Santa Maria degli Angeli alle Croci is a Baroquestyle, Roman Catholic church in Naples, Italy, located on via Veterinaria, near the Botanical Gardens. The extramural church gained it name because the road leading up to this hill here passed a series of crosses.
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The church was founded in 1581, but underwent reconstruction in 1638 by the architect Cosimo Fanzago. He avoided the prevalent polychrome marble decoration of churches, and adhered to the characteristic plainness of many Observant Franciscan Order churches. The columns from within the church were likely appropriated from another older church. The main altar has 17th century wooden statues by Fra' Diego da Careri. The statue of St Francis and putti on the facade are attributed by some to Fanzago, but some documents point to a little known Franciscan friar-sculptor. Fanzago also sculpted the statues of St Peter and St Paul for the holy water fonts. His son Carlo Fanzago sculpted a bas-relief for the main altar depicting the Deposed Christ. The Cloister has frescoes depicting Gospel stories by Belisario Corenzio.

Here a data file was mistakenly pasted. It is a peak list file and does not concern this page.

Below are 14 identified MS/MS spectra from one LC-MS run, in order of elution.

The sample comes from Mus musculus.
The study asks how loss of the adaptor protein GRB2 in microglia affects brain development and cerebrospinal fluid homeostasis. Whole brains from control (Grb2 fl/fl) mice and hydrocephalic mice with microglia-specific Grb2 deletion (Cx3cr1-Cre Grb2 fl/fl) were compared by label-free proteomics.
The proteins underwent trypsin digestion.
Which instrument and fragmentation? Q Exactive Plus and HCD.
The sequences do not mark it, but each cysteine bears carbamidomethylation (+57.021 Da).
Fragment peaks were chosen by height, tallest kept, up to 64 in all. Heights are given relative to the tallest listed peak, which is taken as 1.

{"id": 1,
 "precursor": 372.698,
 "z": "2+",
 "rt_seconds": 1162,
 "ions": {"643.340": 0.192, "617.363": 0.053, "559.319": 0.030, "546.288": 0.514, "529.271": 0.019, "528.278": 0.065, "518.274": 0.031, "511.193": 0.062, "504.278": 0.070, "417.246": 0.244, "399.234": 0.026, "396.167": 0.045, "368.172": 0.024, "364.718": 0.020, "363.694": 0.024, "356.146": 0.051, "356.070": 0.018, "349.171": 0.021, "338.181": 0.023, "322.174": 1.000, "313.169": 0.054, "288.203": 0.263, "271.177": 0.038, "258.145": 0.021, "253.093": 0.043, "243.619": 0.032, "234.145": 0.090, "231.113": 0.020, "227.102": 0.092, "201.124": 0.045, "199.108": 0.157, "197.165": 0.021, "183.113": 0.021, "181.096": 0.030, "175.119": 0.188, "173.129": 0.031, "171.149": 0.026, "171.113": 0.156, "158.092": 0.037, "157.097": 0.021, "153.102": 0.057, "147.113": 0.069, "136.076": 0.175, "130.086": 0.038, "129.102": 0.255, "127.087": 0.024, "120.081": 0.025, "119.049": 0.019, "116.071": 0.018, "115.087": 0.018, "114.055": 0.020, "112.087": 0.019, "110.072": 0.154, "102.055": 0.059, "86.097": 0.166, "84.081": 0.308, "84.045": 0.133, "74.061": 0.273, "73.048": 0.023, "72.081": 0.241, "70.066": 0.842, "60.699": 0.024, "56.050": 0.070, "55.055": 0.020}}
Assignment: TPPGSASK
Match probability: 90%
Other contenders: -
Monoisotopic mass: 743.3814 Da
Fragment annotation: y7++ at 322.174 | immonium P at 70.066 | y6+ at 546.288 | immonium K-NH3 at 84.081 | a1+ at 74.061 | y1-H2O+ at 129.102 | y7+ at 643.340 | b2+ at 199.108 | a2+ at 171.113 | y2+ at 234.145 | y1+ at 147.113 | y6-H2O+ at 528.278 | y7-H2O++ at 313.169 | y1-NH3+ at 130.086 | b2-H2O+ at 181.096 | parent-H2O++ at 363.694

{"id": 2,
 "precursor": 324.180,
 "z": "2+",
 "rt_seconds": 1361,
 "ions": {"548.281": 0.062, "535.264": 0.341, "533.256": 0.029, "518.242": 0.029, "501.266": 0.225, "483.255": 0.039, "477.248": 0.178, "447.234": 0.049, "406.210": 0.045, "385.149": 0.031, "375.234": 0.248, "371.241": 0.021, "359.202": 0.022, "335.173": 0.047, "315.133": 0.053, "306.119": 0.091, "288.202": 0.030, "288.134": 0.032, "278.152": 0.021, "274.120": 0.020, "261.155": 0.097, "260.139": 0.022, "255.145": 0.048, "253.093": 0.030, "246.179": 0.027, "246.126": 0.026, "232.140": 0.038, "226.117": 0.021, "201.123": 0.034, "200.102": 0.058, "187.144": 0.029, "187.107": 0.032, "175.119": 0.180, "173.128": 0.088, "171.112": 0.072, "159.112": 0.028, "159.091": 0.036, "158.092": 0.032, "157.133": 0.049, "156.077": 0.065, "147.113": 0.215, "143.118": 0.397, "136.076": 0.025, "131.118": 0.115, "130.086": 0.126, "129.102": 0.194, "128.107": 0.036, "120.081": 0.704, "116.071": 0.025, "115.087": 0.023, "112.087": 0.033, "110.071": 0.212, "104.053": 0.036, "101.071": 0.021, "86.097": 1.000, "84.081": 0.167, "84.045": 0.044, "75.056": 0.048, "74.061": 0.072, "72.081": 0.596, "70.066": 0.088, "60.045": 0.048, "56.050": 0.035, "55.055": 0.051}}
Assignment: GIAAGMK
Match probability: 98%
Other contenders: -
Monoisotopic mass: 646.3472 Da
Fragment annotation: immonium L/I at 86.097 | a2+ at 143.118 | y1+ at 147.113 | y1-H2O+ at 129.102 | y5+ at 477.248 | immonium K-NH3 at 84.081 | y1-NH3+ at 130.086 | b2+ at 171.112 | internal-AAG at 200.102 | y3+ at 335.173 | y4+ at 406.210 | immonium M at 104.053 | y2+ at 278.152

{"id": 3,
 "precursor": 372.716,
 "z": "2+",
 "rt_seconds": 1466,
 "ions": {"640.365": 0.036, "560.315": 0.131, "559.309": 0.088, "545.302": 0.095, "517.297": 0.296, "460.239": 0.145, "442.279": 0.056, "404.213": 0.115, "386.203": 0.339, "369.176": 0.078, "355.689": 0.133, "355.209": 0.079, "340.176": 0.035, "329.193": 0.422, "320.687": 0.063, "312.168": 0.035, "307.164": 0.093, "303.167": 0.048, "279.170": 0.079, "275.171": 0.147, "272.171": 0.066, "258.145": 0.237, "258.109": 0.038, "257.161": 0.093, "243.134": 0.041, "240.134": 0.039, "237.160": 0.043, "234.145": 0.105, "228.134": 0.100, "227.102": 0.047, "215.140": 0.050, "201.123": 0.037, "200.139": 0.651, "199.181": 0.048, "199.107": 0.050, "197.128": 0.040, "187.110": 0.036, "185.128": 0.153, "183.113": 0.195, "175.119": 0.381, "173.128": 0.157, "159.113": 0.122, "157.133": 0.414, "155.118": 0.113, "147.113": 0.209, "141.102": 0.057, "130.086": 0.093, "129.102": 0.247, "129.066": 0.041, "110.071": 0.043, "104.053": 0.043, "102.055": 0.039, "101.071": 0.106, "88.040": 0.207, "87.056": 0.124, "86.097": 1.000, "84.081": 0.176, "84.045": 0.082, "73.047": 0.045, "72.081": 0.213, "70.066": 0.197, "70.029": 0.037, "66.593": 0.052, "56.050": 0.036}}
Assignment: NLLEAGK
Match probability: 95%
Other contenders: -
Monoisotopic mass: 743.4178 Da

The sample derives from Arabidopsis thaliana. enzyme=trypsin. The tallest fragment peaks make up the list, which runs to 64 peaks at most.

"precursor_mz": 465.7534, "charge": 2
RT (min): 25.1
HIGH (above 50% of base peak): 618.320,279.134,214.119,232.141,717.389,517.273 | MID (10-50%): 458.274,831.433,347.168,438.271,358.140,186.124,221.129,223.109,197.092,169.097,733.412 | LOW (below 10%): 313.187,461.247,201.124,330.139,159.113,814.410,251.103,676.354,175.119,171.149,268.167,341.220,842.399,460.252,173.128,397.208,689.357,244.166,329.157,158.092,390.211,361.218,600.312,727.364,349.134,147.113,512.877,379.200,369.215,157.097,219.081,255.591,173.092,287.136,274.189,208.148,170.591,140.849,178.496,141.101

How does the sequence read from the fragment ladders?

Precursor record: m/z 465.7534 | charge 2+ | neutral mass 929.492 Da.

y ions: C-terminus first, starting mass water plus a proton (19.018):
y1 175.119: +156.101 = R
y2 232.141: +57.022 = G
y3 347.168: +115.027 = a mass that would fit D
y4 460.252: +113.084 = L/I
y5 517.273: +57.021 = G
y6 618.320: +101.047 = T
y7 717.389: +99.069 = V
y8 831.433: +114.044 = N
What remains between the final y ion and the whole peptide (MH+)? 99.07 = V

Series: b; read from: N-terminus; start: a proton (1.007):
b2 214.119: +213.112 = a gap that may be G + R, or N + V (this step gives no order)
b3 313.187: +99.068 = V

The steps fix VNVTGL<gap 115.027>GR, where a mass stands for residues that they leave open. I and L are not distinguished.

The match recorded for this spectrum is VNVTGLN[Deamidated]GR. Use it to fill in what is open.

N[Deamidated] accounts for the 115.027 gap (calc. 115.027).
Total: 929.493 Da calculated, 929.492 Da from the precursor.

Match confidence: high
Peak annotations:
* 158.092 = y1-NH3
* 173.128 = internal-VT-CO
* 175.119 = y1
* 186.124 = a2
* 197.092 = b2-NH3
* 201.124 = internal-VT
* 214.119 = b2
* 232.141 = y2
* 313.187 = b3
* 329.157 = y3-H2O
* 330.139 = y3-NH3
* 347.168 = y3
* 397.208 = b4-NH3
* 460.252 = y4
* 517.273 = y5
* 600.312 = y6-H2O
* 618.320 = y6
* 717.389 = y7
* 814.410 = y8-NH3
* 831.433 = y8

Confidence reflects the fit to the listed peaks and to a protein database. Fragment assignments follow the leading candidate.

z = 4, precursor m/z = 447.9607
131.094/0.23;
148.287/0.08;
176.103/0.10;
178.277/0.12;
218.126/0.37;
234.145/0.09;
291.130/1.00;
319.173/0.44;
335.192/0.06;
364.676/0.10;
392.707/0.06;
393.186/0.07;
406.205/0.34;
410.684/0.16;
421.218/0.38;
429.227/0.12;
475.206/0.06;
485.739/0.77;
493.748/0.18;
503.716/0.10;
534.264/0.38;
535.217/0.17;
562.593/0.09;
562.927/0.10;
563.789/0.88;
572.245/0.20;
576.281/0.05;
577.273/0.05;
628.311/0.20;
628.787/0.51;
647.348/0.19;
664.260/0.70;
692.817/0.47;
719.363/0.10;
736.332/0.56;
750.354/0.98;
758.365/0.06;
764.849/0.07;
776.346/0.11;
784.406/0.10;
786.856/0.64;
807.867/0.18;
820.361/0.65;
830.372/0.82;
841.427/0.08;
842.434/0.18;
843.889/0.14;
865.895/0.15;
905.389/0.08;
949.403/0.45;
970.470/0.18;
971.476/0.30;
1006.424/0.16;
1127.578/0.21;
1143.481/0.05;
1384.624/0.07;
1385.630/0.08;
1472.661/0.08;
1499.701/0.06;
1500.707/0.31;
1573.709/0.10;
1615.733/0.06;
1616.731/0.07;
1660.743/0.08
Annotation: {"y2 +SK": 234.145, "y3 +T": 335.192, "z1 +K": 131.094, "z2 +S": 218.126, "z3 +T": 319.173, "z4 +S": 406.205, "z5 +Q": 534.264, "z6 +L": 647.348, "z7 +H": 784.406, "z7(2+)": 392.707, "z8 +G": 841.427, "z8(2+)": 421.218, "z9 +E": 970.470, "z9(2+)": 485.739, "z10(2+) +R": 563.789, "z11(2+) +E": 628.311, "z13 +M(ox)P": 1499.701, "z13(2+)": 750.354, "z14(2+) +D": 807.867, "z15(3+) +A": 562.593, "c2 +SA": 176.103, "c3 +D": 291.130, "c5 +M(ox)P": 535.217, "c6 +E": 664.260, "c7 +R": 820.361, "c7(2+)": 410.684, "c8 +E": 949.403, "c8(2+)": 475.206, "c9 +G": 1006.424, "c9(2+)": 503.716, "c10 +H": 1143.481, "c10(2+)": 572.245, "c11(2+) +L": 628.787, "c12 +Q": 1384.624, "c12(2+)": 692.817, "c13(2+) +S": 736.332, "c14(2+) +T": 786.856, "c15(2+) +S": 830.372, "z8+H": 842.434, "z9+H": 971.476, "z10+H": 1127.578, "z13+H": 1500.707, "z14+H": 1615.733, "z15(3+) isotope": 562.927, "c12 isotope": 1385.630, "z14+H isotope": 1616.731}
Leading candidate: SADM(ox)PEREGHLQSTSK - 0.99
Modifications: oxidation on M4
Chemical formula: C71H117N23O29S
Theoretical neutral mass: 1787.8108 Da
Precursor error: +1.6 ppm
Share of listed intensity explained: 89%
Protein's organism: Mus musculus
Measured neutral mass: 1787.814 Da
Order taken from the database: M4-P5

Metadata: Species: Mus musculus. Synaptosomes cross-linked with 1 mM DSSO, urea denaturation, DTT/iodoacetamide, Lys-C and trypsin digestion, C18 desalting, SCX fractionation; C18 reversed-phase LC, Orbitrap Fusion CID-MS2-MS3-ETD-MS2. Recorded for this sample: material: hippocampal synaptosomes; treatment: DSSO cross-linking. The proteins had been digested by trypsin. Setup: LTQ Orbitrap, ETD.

The church was associated with the Franciscan friar Giovanni da Napoli. This friar was a key intermediary in arranging the marriage of the Viceroy Duke of Medina with Anna Carafa. The friar became personal acquaintance of the Spanish king, Philip IV of Spain, and in 1638, through the intervention of cardinal Francesco Barberini, he was appointed general of Osservanza dei Francescani Riformati by Pope Urban VIII, and the next year elected general the Franciscan Order, and then in 1645 at Toledo, Minister General of the Order. He died in 1648 as Archbishop of Valencia.
Since 1815, the monastery has housed the Faculty of Veterinary Medicine of the University of Naples.